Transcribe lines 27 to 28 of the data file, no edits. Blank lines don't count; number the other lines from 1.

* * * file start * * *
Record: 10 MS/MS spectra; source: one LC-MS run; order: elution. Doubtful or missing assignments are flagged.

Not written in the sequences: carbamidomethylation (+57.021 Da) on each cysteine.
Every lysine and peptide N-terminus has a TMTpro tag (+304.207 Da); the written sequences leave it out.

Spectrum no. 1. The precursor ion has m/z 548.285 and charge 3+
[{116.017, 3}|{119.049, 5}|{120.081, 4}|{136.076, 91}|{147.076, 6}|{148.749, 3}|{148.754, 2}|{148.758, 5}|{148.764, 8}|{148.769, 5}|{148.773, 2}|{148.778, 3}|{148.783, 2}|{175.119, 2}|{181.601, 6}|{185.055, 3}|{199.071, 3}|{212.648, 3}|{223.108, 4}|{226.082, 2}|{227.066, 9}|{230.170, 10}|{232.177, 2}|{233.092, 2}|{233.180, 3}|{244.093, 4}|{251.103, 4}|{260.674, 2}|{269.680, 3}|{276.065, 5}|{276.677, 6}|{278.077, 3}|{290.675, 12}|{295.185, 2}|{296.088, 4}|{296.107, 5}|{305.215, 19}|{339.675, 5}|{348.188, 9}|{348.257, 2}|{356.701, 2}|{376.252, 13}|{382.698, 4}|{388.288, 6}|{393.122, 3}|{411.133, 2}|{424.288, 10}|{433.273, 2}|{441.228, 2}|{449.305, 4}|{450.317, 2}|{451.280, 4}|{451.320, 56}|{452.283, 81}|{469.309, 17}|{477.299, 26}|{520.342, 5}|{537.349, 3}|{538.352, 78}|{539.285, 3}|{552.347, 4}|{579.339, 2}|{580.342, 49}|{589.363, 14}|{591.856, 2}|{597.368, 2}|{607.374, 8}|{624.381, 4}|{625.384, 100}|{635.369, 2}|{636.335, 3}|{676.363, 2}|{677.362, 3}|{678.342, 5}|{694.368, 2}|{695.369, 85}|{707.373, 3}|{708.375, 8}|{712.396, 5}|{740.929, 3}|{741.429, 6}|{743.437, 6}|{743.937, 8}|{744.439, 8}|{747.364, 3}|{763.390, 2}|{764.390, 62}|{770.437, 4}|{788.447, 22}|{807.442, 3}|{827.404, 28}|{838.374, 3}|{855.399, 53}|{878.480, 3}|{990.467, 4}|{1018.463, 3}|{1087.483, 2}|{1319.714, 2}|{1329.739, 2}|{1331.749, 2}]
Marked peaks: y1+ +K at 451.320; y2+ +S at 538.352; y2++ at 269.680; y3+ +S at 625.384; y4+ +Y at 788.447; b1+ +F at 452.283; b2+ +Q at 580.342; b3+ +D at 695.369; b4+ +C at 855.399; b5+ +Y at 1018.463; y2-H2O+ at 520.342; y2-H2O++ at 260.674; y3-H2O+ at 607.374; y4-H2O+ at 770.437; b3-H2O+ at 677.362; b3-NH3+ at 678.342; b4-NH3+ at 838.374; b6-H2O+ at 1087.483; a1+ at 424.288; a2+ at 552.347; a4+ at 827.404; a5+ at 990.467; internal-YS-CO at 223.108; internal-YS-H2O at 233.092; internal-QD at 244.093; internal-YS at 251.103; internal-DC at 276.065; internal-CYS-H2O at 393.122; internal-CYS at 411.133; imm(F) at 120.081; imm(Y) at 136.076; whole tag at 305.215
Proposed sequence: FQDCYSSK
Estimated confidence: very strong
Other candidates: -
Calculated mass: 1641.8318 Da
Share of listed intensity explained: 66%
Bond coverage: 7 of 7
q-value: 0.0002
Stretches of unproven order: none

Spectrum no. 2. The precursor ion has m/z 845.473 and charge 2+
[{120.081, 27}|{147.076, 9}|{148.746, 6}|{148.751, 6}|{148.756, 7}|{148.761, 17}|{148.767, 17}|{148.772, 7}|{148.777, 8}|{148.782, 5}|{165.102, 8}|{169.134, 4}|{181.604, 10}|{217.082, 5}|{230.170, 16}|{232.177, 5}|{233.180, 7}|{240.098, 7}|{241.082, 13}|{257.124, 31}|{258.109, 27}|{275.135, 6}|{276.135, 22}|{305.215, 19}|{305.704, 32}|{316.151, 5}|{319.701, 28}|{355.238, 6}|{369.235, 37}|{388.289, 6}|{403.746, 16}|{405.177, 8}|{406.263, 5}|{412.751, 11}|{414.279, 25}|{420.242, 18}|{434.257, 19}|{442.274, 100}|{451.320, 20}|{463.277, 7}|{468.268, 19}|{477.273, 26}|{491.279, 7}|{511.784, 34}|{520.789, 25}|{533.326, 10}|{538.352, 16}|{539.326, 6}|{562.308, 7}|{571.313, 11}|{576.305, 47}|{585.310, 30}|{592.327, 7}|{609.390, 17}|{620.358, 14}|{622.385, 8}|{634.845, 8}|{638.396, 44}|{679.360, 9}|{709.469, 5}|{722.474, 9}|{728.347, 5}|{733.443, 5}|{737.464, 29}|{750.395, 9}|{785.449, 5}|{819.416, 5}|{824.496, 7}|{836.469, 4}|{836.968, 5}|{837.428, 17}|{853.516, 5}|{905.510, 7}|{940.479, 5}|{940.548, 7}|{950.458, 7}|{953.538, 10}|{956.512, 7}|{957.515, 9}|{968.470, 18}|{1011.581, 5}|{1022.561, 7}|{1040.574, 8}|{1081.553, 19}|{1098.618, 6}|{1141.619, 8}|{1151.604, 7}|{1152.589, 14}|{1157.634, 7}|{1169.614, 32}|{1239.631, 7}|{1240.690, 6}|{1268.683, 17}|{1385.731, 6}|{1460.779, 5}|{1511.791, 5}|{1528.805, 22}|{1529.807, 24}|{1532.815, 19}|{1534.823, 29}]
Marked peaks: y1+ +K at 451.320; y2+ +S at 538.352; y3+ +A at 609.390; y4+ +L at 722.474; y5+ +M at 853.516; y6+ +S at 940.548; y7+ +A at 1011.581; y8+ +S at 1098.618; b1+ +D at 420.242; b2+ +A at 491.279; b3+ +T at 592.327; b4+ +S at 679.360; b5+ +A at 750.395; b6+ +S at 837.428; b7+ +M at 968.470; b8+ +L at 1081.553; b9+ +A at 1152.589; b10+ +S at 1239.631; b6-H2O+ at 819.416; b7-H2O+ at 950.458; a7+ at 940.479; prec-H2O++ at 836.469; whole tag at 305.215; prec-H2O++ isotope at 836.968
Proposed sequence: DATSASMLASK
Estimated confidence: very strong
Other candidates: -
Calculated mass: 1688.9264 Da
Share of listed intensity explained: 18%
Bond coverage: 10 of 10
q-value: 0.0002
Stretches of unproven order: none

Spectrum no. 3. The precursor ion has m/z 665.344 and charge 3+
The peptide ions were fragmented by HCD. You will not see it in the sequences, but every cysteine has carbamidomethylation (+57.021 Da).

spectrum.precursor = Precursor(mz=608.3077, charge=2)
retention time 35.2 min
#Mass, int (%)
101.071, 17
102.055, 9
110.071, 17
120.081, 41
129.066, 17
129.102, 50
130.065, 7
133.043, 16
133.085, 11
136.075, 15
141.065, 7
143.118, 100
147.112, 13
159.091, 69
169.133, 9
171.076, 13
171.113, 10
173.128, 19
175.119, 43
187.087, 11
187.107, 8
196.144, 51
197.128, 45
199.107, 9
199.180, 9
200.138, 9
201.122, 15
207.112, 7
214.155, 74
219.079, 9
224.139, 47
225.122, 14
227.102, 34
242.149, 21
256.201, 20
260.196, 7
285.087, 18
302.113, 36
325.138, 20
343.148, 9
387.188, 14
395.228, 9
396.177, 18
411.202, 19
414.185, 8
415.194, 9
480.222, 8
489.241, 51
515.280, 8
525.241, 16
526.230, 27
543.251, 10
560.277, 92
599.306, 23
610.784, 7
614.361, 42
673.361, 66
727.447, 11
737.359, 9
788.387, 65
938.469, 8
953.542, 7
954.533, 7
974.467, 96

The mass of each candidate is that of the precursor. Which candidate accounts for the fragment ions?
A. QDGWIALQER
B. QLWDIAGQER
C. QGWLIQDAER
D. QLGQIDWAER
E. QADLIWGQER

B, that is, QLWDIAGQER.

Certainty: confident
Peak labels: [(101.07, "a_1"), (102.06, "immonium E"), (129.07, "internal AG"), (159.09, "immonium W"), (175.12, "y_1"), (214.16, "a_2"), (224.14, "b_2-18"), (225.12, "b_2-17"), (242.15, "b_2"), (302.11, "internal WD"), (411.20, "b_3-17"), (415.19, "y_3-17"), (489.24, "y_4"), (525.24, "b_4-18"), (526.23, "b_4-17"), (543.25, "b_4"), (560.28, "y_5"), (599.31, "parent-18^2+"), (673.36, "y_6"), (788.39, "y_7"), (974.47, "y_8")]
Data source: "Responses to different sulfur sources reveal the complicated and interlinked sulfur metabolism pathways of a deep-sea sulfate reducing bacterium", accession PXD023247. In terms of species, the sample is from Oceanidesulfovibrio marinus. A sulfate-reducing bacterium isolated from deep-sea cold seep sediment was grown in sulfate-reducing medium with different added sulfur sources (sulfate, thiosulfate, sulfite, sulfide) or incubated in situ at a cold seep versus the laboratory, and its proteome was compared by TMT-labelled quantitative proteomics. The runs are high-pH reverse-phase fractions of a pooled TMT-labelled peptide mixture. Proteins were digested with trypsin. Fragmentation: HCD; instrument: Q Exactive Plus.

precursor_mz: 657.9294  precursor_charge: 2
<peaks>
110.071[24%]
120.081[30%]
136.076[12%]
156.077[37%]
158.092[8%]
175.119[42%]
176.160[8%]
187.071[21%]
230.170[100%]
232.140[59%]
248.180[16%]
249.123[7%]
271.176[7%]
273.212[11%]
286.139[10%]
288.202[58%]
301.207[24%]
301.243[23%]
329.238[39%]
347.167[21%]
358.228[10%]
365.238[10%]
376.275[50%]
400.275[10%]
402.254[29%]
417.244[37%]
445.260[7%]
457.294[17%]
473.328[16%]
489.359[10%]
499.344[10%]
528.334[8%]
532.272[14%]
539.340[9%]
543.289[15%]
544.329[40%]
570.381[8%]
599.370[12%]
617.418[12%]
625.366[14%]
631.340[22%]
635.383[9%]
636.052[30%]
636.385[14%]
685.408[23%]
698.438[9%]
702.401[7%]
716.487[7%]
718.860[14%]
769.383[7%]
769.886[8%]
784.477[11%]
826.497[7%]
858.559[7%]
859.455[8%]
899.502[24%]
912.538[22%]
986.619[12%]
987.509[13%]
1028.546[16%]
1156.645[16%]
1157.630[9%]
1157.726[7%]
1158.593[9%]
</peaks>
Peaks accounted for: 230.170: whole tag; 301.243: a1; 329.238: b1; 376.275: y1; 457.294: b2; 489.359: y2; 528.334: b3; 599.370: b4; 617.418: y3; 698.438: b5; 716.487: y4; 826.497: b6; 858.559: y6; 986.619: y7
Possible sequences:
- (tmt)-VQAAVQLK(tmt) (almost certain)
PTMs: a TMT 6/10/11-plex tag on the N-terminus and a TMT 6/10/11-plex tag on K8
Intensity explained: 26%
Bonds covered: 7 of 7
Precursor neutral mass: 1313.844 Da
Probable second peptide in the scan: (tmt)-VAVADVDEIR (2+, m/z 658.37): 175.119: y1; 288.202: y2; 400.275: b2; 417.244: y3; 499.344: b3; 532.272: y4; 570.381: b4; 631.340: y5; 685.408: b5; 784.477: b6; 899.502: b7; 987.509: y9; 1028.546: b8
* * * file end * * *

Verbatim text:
The peptide ions were fragmented by HCD. You will not see it in the sequences, but every cysteine has carbamidomethylation (+57.021 Da).

spectrum.precursor = Precursor(mz=608.3077, charge=2)